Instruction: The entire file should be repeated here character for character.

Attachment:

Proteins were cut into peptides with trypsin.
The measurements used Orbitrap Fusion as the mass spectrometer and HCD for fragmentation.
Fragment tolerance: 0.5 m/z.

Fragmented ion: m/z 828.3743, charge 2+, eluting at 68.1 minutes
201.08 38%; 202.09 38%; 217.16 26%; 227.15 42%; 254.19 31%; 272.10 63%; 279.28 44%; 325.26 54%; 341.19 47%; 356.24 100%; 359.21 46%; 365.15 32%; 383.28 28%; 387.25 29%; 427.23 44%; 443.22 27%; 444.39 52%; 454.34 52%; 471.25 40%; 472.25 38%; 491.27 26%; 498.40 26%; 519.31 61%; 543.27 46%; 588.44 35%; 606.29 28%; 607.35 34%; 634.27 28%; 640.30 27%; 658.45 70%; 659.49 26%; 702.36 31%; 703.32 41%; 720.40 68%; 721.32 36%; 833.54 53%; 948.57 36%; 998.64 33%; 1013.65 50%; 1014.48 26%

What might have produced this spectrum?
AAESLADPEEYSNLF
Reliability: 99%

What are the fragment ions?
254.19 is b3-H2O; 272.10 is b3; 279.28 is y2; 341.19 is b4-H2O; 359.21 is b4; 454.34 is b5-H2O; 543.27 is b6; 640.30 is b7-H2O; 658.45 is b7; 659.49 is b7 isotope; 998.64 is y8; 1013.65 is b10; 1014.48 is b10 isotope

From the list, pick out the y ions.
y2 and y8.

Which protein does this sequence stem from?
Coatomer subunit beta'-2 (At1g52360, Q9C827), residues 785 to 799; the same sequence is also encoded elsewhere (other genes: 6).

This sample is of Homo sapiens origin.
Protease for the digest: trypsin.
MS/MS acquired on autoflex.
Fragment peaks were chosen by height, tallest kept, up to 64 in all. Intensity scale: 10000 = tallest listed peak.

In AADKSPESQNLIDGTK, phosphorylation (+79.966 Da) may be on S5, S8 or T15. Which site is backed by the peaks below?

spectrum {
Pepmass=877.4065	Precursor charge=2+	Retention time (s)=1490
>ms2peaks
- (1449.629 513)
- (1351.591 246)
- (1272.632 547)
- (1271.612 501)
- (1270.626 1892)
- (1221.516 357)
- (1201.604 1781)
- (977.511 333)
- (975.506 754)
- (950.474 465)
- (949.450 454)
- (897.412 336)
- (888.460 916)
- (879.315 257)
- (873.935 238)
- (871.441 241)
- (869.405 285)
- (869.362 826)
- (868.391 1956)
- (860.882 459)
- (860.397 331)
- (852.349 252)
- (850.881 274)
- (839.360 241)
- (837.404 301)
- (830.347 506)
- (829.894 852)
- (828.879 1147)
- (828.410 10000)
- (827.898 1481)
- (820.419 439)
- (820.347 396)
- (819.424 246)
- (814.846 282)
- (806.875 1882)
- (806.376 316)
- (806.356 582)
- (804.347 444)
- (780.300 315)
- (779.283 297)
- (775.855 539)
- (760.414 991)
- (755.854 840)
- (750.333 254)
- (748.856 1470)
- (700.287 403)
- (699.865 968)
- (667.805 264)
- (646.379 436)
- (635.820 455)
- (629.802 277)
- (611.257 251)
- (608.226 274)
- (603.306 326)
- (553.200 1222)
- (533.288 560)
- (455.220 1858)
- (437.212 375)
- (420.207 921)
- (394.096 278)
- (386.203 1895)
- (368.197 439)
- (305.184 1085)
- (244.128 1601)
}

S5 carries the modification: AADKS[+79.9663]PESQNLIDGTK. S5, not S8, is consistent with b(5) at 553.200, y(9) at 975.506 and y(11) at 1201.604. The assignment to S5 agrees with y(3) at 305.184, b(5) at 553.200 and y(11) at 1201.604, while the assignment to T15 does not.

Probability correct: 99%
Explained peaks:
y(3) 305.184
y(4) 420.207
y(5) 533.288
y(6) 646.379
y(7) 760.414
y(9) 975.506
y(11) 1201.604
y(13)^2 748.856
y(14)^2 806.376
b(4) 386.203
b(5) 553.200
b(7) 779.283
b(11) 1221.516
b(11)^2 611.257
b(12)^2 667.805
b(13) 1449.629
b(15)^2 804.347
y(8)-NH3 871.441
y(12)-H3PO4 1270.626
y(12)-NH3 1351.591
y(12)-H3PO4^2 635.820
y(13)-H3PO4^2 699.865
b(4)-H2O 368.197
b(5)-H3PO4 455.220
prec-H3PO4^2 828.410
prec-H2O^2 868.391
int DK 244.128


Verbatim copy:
Proteins were cut into peptides with trypsin.
The measurements used Orbitrap Fusion as the mass spectrometer and HCD for fragmentation.
Fragment tolerance: 0.5 m/z.

Fragmented ion: m/z 828.3743, charge 2+, eluting at 68.1 minutes
201.08 38%; 202.09 38%; 217.16 26%; 227.15 42%; 254.19 31%; 272.10 63%; 279.28 44%; 325.26 54%; 341.19 47%; 356.24 100%; 359.21 46%; 365.15 32%; 383.28 28%; 387.25 29%; 427.23 44%; 443.22 27%; 444.39 52%; 454.34 52%; 471.25 40%; 472.25 38%; 491.27 26%; 498.40 26%; 519.31 61%; 543.27 46%; 588.44 35%; 606.29 28%; 607.35 34%; 634.27 28%; 640.30 27%; 658.45 70%; 659.49 26%; 702.36 31%; 703.32 41%; 720.40 68%; 721.32 36%; 833.54 53%; 948.57 36%; 998.64 33%; 1013.65 50%; 1014.48 26%

What might have produced this spectrum?
AAESLADPEEYSNLF
Reliability: 99%

What are the fragment ions?
254.19 is b3-H2O; 272.10 is b3; 279.28 is y2; 341.19 is b4-H2O; 359.21 is b4; 454.34 is b5-H2O; 543.27 is b6; 640.30 is b7-H2O; 658.45 is b7; 659.49 is b7 isotope; 998.64 is y8; 1013.65 is b10; 1014.48 is b10 isotope

From the list, pick out the y ions.
y2 and y8.

Which protein does this sequence stem from?
Coatomer subunit beta'-2 (At1g52360, Q9C827), residues 785 to 799; the same sequence is also encoded elsewhere (other genes: 6).

This sample is of Homo sapiens origin.
Protease for the digest: trypsin.
MS/MS acquired on autoflex.
Fragment peaks were chosen by height, tallest kept, up to 64 in all. Intensity scale: 10000 = tallest listed peak.

In AADKSPESQNLIDGTK, phosphorylation (+79.966 Da) may be on S5, S8 or T15. Which site is backed by the peaks below?

spectrum {
Pepmass=877.4065	Precursor charge=2+	Retention time (s)=1490
>ms2peaks
- (1449.629 513)
- (1351.591 246)
- (1272.632 547)
- (1271.612 501)
- (1270.626 1892)
- (1221.516 357)
- (1201.604 1781)
- (977.511 333)
- (975.506 754)
- (950.474 465)
- (949.450 454)
- (897.412 336)
- (888.460 916)
- (879.315 257)
- (873.935 238)
- (871.441 241)
- (869.405 285)
- (869.362 826)
- (868.391 1956)
- (860.882 459)
- (860.397 331)
- (852.349 252)
- (850.881 274)
- (839.360 241)
- (837.404 301)
- (830.347 506)
- (829.894 852)
- (828.879 1147)
- (828.410 10000)
- (827.898 1481)
- (820.419 439)
- (820.347 396)
- (819.424 246)
- (814.846 282)
- (806.875 1882)
- (806.376 316)
- (806.356 582)
- (804.347 444)
- (780.300 315)
- (779.283 297)
- (775.855 539)
- (760.414 991)
- (755.854 840)
- (750.333 254)
- (748.856 1470)
- (700.287 403)
- (699.865 968)
- (667.805 264)
- (646.379 436)
- (635.820 455)
- (629.802 277)
- (611.257 251)
- (608.226 274)
- (603.306 326)
- (553.200 1222)
- (533.288 560)
- (455.220 1858)
- (437.212 375)
- (420.207 921)
- (394.096 278)
- (386.203 1895)
- (368.197 439)
- (305.184 1085)
- (244.128 1601)
}

S5 carries the modification: AADKS[+79.9663]PESQNLIDGTK. S5, not S8, is consistent with b(5) at 553.200, y(9) at 975.506 and y(11) at 1201.604. The assignment to S5 agrees with y(3) at 305.184, b(5) at 553.200 and y(11) at 1201.604, while the assignment to T15 does not.

Probability correct: 99%
Explained peaks:
y(3) 305.184
y(4) 420.207
y(5) 533.288
y(6) 646.379
y(7) 760.414
y(9) 975.506
y(11) 1201.604
y(13)^2 748.856
y(14)^2 806.376
b(4) 386.203
b(5) 553.200
b(7) 779.283
b(11) 1221.516
b(11)^2 611.257
b(12)^2 667.805
b(13) 1449.629
b(15)^2 804.347
y(8)-NH3 871.441
y(12)-H3PO4 1270.626
y(12)-NH3 1351.591
y(12)-H3PO4^2 635.820
y(13)-H3PO4^2 699.865
b(4)-H2O 368.197
b(5)-H3PO4 455.220
prec-H3PO4^2 828.410
prec-H2O^2 868.391
int DK 244.128